Few sectors of the economy have been spared from the havoc wreaked around the globe by the COVID-19 pandemic, and U.S. agriculture is no different.
The situation has hit all commodities, with prices for some plummeting since January. And that’s on the back of five years of depressed prices and farmer income.
“It’s not a pretty picture for anyone in agriculture right now,” said Brent Gloy, agricultural economist and cofounder of Agricultural Economic Insights.
Overall demand has shrunk, and the shift from foodservice to retail has caused problems in the supply chain, including processing capacity. Perishable products —such as fruits, vegetable, livestock and milk — are particularly problematic, he said.
“Everything is messed up, and of course those things have a shelf life. Everything is basically backing up,” he said.
By mid April pork prices had gone down 45% since January, and fed cattle prices had fallen 28%.
Class III milk prices had fallen 26% and have continued to decline. The June futures price for Class III fell from $17.73 per hundredweight on Jan. 21 to $11.16 on April 21, a 37% drop.
“It’s a big, big problem, and it just doesn’t look like it’s going to get better anytime soon,” he said.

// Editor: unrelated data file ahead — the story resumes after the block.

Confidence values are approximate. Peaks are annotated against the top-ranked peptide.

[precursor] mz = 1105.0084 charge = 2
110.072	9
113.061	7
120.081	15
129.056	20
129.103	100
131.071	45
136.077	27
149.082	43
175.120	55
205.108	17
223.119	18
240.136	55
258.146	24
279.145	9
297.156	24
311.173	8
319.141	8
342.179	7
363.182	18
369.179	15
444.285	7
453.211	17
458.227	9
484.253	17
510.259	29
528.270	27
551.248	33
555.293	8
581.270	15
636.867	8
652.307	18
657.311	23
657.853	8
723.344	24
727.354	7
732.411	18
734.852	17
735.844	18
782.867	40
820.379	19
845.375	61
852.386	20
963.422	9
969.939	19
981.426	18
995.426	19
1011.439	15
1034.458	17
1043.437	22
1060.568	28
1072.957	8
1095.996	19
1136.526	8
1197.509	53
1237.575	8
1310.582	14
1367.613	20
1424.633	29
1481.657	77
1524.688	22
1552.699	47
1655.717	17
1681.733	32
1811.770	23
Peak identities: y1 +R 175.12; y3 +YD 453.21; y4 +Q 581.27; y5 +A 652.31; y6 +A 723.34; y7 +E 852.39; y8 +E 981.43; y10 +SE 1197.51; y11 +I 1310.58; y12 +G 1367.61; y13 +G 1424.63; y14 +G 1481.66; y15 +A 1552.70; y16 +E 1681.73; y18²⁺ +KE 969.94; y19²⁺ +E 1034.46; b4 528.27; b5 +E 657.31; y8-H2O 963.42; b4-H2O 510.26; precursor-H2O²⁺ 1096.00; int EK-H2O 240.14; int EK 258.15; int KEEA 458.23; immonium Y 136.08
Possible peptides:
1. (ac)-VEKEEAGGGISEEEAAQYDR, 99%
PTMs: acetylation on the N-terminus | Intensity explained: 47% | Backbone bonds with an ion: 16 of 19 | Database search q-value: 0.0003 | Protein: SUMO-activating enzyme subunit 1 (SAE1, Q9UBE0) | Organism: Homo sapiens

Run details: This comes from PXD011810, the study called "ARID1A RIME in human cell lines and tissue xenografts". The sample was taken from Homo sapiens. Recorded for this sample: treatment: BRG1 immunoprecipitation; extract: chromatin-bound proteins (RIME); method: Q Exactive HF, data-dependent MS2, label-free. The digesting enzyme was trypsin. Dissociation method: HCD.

Milk is experiencing a massive supply-chain problem — with a system not set up to take this much demand shock — and meat processors can’t keep plants running, he said.
The damage is not limited to perishable products. Cotton prices are down 24%, corn prices have dropped 13% and soybean prices are down 9% since January.
Corn and soybean producers were already expected to have economic losses of $100 an acre. The coronavirus-related price declines would shave another $98 and $58 per acre, respectively, from crop budget estimates. And with nobody driving, the corn ethanol industry is imploding, he said.
“It’s a bad, bad situation,” he said.
There are going to be surpluses, big piles at the end of the year that have to be dealt with, he said.
“When you keep expanding supply in the face of shrinking demand, what you get is low prices,” he said.
Mother Nature could implement supply control. But absent that, farmers are heading toward really low prices, he said.
Wheat is one commodity that’s mostly escaped the downturn, due to shrinking acreage and concern about production issues in other regions. Supply and demand for wheat doesn’t seem to be completely out of balance, he said.
But it is out of balance for all the other crops and livestock, he said.
“At some point things will get back to normal; the question is when,” he said.
Demand and consumer behavior have to get back to normal before that’ll happen. People have to feel confident about going out without getting sick, he said.
“That’s going to take awhile,” he said.
Even if the lockdown is lifted, people aren’t going to go out and hop on a subway. There’s no telling how long it will be before people feel comfortable getting on an airplane or going to a restaurant or when they’ll start driving again, he said.